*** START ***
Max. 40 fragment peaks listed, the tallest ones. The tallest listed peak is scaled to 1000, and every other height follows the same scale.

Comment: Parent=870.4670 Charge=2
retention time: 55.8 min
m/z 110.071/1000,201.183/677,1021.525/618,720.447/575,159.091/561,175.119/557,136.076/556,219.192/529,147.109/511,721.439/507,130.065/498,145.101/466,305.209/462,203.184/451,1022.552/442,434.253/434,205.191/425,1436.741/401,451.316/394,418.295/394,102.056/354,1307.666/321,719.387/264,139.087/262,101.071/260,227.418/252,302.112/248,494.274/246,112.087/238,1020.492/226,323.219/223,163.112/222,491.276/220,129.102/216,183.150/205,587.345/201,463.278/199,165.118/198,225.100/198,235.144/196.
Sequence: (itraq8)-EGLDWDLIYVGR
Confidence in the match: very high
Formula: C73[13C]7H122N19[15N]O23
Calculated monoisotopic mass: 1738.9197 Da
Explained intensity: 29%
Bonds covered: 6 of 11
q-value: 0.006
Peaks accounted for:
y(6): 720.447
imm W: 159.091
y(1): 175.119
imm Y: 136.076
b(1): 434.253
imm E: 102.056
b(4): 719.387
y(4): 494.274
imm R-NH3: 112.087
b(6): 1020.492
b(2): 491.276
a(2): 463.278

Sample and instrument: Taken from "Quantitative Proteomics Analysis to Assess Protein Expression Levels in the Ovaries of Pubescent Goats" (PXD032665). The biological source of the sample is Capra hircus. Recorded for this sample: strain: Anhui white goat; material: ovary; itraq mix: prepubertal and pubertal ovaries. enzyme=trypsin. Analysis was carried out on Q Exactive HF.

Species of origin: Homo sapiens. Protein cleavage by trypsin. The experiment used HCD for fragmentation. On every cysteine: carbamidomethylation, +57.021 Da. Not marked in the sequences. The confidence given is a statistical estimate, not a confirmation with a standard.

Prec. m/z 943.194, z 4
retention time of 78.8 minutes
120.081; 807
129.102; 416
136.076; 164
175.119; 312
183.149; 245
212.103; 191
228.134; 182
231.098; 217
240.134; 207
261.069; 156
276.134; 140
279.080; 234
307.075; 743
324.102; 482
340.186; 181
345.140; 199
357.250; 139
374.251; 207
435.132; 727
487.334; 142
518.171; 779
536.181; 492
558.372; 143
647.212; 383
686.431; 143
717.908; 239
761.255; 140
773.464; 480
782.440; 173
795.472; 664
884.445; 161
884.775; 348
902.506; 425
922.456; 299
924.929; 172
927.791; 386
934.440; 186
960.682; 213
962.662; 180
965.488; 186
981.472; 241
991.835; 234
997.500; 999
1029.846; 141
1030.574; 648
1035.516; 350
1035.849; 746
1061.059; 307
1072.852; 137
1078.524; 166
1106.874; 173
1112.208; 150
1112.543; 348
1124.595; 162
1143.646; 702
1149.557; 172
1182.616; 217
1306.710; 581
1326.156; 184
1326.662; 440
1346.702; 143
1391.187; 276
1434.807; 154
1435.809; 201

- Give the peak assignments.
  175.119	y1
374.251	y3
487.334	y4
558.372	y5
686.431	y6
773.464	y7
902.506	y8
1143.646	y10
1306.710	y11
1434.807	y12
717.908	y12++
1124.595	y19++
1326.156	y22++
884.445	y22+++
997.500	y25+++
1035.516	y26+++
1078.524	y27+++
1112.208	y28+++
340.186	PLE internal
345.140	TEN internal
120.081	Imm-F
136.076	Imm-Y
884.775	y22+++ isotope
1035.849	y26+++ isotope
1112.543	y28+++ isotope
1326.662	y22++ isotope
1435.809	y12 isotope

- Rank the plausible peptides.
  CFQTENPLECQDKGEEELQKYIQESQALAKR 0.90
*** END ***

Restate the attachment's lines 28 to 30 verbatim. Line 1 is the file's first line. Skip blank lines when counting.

retention time of 78.8 minutes
120.081; 807
129.102; 416